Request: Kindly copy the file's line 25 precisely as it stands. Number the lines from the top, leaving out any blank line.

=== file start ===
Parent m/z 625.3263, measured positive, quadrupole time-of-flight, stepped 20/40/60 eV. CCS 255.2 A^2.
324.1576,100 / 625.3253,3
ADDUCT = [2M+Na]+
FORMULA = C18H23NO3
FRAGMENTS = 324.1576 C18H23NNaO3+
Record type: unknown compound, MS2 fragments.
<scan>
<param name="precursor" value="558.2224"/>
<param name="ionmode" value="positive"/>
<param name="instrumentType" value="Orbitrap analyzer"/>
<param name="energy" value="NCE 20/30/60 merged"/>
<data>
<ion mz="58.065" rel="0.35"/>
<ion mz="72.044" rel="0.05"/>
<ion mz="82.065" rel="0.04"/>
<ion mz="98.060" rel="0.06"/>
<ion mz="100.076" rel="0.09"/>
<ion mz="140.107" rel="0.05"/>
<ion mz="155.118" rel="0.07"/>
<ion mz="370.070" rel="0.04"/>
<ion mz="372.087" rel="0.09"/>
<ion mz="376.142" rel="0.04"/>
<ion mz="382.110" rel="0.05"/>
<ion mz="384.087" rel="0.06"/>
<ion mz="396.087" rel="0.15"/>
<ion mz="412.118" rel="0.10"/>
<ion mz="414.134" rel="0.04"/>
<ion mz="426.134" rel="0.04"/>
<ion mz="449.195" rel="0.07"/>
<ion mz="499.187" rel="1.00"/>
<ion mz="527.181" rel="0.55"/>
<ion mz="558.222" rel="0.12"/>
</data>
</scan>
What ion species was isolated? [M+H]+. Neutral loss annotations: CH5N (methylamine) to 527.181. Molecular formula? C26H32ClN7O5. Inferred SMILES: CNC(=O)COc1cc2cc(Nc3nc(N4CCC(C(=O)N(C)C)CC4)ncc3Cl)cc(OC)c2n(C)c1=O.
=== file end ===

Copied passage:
<ion mz="396.087" rel="0.15"/>